Immigration Concepts For International PhDs In The USA: A Conversation with Brian Getson
Isaiah: What is the most common way for foreign nationals to apply for a green card based on employment?
Brian: Sure, so most foreign nationals who are working in the US that are not conducting scientific research, they have to go through what’s called the PERM Labor Certification process. That involves having an employer sponsor you for the green card. You can’t file on your own and the employer has to conduct recruitment that is mandated by the labor department such as putting ads in Sunday newspapers and conducting other recruitment online in order to show a lack of US worker availability. In order to show a lack of US worker availability. So for jobs that do not involve scientific research, that’s generally the only option available to obtain a green card.
Isaiah: So what can PhDs do to avoid this and get a green card based on their research accomplishments?
So the theme of today is leadership, Isaiah. And that lends itself to being a leader in your research field. So if you have made scientific accomplishments that have impacted or influenced your field, then you can look to avoid this labor certification process and apply for a green card based on your own research accomplishments.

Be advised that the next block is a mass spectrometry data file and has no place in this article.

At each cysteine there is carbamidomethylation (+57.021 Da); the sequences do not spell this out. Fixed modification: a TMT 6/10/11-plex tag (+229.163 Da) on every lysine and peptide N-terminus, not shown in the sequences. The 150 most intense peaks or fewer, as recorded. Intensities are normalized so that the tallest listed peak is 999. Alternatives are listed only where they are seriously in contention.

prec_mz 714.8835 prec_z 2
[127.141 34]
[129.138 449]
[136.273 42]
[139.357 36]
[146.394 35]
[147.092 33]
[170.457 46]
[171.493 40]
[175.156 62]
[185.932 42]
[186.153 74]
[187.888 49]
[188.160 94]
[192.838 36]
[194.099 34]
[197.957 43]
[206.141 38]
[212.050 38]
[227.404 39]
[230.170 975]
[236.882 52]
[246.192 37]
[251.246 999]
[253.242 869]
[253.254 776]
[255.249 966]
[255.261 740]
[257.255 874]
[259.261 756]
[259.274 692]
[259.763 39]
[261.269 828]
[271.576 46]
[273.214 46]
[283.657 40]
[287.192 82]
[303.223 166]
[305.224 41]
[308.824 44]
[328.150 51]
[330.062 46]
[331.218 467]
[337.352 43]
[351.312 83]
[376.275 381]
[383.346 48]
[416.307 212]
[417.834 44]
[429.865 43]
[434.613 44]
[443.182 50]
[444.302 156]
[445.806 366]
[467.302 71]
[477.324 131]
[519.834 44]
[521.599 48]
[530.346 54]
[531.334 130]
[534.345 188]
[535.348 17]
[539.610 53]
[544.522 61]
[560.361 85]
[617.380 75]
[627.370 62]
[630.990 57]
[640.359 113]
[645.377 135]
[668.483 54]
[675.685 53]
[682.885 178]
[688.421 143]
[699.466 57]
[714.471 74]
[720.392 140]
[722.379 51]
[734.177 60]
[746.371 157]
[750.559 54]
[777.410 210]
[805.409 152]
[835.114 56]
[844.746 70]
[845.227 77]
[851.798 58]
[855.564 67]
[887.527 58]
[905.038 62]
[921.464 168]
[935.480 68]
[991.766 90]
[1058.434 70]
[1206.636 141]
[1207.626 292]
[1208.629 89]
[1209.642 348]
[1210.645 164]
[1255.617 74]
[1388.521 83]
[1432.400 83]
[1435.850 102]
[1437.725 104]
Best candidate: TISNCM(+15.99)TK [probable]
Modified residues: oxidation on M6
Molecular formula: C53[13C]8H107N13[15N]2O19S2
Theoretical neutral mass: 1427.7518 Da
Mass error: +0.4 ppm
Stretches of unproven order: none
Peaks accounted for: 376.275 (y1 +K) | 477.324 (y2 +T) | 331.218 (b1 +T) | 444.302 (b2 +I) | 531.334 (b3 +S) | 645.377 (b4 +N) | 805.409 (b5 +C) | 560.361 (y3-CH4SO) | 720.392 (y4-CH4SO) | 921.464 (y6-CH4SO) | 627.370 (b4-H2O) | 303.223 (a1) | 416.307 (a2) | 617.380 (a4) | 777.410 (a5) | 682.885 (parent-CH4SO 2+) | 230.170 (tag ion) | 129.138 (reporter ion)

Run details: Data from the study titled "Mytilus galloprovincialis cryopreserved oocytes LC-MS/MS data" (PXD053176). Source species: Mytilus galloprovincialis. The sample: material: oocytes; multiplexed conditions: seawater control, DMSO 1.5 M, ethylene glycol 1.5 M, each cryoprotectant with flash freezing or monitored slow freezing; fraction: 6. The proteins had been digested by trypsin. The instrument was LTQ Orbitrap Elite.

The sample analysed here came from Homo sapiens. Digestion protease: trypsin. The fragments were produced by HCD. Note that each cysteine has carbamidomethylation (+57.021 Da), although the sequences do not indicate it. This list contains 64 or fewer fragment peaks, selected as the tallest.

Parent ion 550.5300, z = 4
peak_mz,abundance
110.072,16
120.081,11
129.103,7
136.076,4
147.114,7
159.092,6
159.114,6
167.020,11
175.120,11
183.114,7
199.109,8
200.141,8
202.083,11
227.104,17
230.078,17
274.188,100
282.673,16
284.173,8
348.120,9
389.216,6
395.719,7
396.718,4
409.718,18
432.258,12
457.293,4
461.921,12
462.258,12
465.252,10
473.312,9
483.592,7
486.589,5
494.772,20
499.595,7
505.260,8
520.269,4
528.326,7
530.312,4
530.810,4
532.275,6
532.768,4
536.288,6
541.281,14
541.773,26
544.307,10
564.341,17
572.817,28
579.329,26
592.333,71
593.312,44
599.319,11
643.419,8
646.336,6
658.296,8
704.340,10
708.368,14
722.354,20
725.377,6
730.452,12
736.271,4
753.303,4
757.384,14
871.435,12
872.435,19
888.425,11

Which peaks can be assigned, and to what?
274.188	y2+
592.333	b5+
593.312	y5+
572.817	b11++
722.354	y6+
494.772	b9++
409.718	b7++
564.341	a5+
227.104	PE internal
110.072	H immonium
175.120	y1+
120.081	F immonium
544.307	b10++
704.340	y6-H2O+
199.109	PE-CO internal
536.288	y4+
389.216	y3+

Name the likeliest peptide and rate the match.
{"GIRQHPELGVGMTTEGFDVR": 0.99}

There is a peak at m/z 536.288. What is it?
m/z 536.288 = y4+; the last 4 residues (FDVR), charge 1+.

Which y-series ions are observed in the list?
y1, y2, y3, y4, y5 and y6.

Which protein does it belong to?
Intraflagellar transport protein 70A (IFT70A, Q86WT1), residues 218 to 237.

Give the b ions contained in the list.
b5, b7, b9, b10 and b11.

So everybody listening today should be looking to do that. And there’s three different types of categories where you can obtain a green card based on your research accomplishments. There’s the EB1A category, and that is called Extraordinary Ability Aliens. There is the EB1B category, and that is called Outstanding Professors and Researchers. And there is the EB2 National Interest Waiver category. And what I mean by EB1 and EB2 is there’s different classifications of green cards that is set forth by congress. And there’s something called the Visa Bulletin that is issued by the department of state each month. And if you would just Google Visa Bulletin, you would see it and you would see these different categories.
With EB1A and EB1B, there is a wait to apply for a green card for the entire world as well as China and India. So when I say the entire world, that means everybody other than China and India. And that’s for EB1A and EB1B. For the National Interest Waiver category, there is a wait for China and India, but not for the rest of the world. And this is a relatively new phenomenon. It started for the first time ever in my entire career this past October and it looks like it’s going to remain that way. So the advice now is, if you’re not from China or India, you really should only be thinking about applying in the NIW category because it’s easier than the EB1 category and you don’t have to wait.
There were times in the past where people not from China and India, for various reasons, could get the green card faster in the EB1 category, but it’s not the case anymore. And so if you are from China or India, you still wanna look to the EB1 category, but those are hard.
Watch the full podcast episode above to learn more about developing leadership from Peter Bregman and understanding US immigration from expert Brain Getson.